Posted on November 17th, 2014 by Rachel
Today we have two pieces from a larger set of porcelain dinnerware, owned by the Hutzler family of Baltimore.
Sauce boat (JMM 1995.137.001) and dessert plate (JMM 1993.161.001), circa 1878.
We have a sauce boat, with molded (attached) underplate, 9 inches long; and a dessert plate, 8.5 inches in diameter. The decoration manages to be both elaborate and – at least compared to some other examples of late 19th century French porcelain – fairly restrained: the pink is bright and the morning glories are plentiful, but the gilding is kept to a minimum, and the entwined initials (off to the side on the plate, and on one end of the boat) are relatively subtle. Both pieces are marked on the reverse with the cartouche of Adolphe Hache & Pepin LeHalleur of Vierzon and Paris, France. Hache & LeHalleur, a porcelain decorating firm, exhibited at the 1876 Centennial Exposition in Philadelphia, and won a Gold Medal at the 1878 Paris Exposition. (That 1878 award was proudly added to the maker’s mark, as you can see from the photo below.)
The reverse of the dessert plate: “1878 Méd.e D’or [Médaille D’or (Gold Medal)] Paris / Ad. Hache & Pepin LeHalleur / Vierzon [and] Paris”
The custom initials on each piece, an H flanked by a D and an E, stand for David and Ella Hutzler, the original owners of the full dinnerware set. In 1874, David Hutzler (1843-1915), one of the three brothers who founded Baltimore’s Hutzler Bros. high-end department store, married Ella Joline Gutman (1855-1942), daughter of Joel Gutman, who owned a neighboring high-end shop.
According to family stories, “Grandfather Hutzler” (David) commissioned the full dinnerware set “at the Paris Exposition.” But which Paris Exposition? The maker’s mark dates from between 1878, when Hache & LeHalleur won their award, to 1889, when the firm’s name (and mark) changed. That gives us the 1878 and 1889 options to choose from, and I lean toward the 1878 Paris World’s Fair or Exposition as the origin of our dinnerware set. Something sold directly at the Exposition would not have that “We won an award!” mark on it already (unless the firm was very confident, I suppose), but it makes sense that porcelain custom-ordered at the fair, then manufactured afterward, would include mention of the maker’s just-awarded Gold Medal.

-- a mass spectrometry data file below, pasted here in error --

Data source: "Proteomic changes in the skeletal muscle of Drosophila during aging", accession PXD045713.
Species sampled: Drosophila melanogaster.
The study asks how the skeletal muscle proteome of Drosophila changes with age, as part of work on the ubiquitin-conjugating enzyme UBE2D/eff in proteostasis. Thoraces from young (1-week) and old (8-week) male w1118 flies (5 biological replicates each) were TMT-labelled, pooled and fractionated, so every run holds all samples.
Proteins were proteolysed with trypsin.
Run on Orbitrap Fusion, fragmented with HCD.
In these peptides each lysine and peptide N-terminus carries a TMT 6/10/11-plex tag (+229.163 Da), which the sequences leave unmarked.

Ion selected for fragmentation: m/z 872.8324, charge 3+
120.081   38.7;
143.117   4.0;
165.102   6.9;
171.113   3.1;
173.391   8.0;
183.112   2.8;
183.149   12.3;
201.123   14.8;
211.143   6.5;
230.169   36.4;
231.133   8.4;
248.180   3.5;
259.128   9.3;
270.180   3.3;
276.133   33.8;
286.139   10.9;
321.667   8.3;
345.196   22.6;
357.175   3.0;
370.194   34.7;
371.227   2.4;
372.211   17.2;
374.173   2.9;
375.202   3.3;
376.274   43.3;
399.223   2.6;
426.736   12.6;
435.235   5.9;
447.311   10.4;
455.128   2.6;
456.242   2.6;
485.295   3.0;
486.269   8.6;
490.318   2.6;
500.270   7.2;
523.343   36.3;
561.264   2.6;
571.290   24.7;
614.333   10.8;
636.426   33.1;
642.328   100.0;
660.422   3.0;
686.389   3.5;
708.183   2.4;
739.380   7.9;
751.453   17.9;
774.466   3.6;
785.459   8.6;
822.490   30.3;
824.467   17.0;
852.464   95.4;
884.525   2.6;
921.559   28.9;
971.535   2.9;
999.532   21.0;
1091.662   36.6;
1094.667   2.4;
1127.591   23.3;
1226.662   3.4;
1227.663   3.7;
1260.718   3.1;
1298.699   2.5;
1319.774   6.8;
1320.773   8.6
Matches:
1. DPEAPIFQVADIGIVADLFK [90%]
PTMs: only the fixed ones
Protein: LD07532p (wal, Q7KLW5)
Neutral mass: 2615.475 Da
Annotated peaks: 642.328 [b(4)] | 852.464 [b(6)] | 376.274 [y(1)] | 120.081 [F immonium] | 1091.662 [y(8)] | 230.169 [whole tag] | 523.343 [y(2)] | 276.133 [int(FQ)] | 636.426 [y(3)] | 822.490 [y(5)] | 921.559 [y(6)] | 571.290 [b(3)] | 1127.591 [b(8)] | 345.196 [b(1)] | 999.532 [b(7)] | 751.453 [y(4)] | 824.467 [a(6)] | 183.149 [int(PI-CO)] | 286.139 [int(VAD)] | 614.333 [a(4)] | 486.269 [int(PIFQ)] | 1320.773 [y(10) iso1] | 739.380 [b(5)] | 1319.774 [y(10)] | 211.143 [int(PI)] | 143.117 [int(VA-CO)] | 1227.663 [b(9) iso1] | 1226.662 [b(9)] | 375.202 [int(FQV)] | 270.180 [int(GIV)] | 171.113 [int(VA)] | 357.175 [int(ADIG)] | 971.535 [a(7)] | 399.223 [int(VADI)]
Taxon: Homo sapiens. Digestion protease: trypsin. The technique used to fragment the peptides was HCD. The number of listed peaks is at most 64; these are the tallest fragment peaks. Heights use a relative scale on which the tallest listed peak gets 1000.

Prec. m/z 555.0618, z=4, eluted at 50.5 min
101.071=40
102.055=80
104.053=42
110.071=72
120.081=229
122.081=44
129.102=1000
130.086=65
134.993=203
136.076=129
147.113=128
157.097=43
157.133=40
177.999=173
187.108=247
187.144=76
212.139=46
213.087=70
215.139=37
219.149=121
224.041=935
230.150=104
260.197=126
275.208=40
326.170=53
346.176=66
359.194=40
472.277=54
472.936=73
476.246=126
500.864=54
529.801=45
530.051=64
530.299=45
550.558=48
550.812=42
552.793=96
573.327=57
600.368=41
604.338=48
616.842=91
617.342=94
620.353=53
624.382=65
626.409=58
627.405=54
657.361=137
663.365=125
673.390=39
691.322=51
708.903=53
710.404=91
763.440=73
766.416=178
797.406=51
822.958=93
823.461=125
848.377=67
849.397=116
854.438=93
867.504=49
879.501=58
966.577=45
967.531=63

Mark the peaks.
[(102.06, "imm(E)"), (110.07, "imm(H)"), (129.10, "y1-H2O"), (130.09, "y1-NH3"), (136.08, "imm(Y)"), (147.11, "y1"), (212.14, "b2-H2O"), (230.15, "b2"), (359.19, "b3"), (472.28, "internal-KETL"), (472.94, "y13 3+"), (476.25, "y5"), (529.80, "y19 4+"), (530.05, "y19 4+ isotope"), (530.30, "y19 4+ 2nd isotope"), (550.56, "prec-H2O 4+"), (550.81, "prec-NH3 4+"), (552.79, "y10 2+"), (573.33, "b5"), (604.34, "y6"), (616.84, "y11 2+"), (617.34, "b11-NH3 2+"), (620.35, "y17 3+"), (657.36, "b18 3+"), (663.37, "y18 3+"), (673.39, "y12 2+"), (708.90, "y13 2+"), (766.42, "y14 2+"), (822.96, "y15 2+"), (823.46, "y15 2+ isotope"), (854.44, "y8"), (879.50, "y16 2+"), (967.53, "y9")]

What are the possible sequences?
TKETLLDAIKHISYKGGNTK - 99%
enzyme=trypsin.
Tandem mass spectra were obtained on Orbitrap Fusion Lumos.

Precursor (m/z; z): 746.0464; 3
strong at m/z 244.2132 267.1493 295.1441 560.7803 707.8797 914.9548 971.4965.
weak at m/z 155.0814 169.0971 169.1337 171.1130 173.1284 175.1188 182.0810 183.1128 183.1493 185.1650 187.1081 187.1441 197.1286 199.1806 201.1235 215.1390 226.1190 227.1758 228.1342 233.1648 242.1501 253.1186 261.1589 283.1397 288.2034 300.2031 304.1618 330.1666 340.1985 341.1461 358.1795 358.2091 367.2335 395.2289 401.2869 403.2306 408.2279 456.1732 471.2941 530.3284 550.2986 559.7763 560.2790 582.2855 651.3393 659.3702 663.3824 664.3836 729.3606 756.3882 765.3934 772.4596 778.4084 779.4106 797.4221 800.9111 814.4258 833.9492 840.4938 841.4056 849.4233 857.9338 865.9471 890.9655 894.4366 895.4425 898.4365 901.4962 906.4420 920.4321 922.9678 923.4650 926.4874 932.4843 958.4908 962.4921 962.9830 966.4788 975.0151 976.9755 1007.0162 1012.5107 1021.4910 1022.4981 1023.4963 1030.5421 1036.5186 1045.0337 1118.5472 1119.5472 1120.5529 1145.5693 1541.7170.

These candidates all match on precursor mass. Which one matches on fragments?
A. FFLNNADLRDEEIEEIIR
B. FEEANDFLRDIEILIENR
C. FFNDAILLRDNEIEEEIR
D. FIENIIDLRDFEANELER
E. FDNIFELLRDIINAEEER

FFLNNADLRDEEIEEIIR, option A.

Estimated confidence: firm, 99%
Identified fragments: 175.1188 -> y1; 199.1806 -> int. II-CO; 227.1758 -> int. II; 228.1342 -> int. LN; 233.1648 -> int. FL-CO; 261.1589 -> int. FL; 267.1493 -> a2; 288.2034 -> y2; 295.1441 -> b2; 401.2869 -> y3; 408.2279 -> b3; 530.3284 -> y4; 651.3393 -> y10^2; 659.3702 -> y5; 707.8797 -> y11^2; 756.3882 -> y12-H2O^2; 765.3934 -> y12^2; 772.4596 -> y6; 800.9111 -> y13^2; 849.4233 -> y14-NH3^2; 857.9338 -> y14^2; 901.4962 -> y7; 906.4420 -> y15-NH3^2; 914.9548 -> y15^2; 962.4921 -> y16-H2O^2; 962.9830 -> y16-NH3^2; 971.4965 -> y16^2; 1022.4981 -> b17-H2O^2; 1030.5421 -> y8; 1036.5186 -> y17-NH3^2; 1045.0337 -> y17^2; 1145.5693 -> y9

A close-up view of the decorations on each piece, including the elaborately entwined initials.
A side note on the color: Today, we tend to associate pink so closely with femininity and girlishness that it’s easy to apply those same attributes to antique pink… but we shouldn’t necessarily do so. Not only was pink an entirely appropriate color for boys until the early 20th century, but this particular shade of “French pink,” introduced by Sevres in the mid-18th century, was a very popular ground color for china and porcelain. The Hutzlers showed good taste in acquiring a fashionable, expensive, and custom-made set, and no doubt they enjoyed serving family and friends from their French porcelain.
After Ella died in 1942, her children made an inventory of the family home on Eutaw Place in order to appropriately distribute their parents’ belongings. A “pink Limoges set of china” – almost certainly the set from which these pieces originated – was listed next to son Albert’s name; the set was likely divided up further and given to the younger generations as time passed. Our dessert plate was donated by Albert’s daughter, Caroline Hutzler Bernstein; the gravy boat came to us from Patsy Perlman, one of David and Ella’s great-granddaughters through their daughter Cora.
Though we don’t have the full set (no pink-china dinner party vignettes for our museum, alas!) these two pieces help us illustrate a variety of stories, from Baltimore residents’ access to European fine goods, to a well-to-do couple’s use and display of said goods, to the way a family deals with a deceased parent’s estate. When browsing my “blog post potential” list today the dessert plate caught my eye, thanks to its charming decorations; but when you look closer, there’s much more to it than just what’s on the surface.
A blog post by Collections Manager Joanna Church. To read more posts from Joanna click HERE. To read even more posts about our collections click HERE.
Posted on October 13th, 2014 by Rachel
Thanks to our online database, much of our collections can be investigated from the comfort of your own home. Hopefully, you’ve already read and tested our earlier posts on researching in the database (here are parts one, two, and three). But you may not have tried out the “random images” feature, which chooses an assortment of photos, artifacts, and archival records for your enjoyment. You don’t need a specific research query to spend some quality time with our stuff!